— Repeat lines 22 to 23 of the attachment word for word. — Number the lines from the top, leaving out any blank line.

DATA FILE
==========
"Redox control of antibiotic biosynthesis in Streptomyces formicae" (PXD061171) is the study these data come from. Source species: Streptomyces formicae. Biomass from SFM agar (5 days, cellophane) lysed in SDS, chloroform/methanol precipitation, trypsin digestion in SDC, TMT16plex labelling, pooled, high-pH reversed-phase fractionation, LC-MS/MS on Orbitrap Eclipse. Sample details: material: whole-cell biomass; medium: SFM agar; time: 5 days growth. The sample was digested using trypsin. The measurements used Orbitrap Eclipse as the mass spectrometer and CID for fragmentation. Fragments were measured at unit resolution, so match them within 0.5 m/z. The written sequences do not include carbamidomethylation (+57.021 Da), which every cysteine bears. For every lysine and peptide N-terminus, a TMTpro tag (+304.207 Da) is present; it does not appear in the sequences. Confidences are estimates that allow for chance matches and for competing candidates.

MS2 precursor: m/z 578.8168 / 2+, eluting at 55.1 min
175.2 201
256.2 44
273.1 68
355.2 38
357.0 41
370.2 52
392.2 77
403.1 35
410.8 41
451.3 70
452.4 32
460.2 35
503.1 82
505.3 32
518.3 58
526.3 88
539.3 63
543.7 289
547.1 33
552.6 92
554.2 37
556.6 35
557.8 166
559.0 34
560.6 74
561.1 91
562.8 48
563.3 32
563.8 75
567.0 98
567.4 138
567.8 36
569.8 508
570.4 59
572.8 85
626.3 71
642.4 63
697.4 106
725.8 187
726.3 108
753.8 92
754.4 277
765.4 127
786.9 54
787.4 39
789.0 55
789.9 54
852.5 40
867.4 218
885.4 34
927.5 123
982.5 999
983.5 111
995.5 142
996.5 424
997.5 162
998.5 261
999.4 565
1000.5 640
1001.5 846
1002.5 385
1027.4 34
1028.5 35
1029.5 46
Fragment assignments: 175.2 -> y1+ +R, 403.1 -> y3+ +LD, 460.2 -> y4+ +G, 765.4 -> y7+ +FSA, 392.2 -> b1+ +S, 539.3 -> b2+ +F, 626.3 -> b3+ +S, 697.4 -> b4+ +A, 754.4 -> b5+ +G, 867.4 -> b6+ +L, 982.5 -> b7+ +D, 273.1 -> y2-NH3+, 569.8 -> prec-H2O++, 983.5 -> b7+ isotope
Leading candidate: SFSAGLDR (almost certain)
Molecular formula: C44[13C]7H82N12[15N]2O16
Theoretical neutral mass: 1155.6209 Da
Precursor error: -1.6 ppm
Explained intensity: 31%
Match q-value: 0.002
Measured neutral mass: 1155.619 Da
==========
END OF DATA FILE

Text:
552.6 92
554.2 37